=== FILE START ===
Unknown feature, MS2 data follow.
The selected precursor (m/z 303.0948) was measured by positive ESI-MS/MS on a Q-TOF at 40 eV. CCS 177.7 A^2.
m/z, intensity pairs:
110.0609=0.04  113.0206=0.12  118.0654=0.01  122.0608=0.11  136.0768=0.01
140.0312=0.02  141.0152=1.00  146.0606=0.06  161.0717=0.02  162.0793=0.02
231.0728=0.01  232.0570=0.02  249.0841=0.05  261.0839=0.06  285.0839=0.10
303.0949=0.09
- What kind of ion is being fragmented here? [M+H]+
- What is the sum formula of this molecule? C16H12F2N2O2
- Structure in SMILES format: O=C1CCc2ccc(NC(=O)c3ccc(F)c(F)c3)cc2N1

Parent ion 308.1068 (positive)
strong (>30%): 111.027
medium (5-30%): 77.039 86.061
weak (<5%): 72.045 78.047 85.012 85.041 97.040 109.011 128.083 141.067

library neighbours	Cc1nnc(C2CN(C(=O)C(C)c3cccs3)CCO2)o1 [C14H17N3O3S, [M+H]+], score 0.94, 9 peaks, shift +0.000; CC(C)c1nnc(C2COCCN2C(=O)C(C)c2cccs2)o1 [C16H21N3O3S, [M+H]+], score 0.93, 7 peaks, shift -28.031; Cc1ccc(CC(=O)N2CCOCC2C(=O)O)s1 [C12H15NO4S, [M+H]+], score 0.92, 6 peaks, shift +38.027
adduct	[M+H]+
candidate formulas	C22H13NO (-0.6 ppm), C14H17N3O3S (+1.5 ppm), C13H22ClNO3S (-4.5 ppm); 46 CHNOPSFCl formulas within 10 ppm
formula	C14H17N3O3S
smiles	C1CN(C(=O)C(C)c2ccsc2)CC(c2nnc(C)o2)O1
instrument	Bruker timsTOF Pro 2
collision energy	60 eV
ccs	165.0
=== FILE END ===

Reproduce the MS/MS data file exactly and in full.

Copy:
Unknown feature, MS2 data follow.
The selected precursor (m/z 303.0948) was measured by positive ESI-MS/MS on a Q-TOF at 40 eV. CCS 177.7 A^2.
m/z, intensity pairs:
110.0609=0.04  113.0206=0.12  118.0654=0.01  122.0608=0.11  136.0768=0.01
140.0312=0.02  141.0152=1.00  146.0606=0.06  161.0717=0.02  162.0793=0.02
231.0728=0.01  232.0570=0.02  249.0841=0.05  261.0839=0.06  285.0839=0.10
303.0949=0.09
- What kind of ion is being fragmented here? [M+H]+
- What is the sum formula of this molecule? C16H12F2N2O2
- Structure in SMILES format: O=C1CCc2ccc(NC(=O)c3ccc(F)c(F)c3)cc2N1

Parent ion 308.1068 (positive)
strong (>30%): 111.027
medium (5-30%): 77.039 86.061
weak (<5%): 72.045 78.047 85.012 85.041 97.040 109.011 128.083 141.067

library neighbours	Cc1nnc(C2CN(C(=O)C(C)c3cccs3)CCO2)o1 [C14H17N3O3S, [M+H]+], score 0.94, 9 peaks, shift +0.000; CC(C)c1nnc(C2COCCN2C(=O)C(C)c2cccs2)o1 [C16H21N3O3S, [M+H]+], score 0.93, 7 peaks, shift -28.031; Cc1ccc(CC(=O)N2CCOCC2C(=O)O)s1 [C12H15NO4S, [M+H]+], score 0.92, 6 peaks, shift +38.027
adduct	[M+H]+
candidate formulas	C22H13NO (-0.6 ppm), C14H17N3O3S (+1.5 ppm), C13H22ClNO3S (-4.5 ppm); 46 CHNOPSFCl formulas within 10 ppm
formula	C14H17N3O3S
smiles	C1CN(C(=O)C(C)c2ccsc2)CC(c2nnc(C)o2)O1
instrument	Bruker timsTOF Pro 2
collision energy	60 eV
ccs	165.0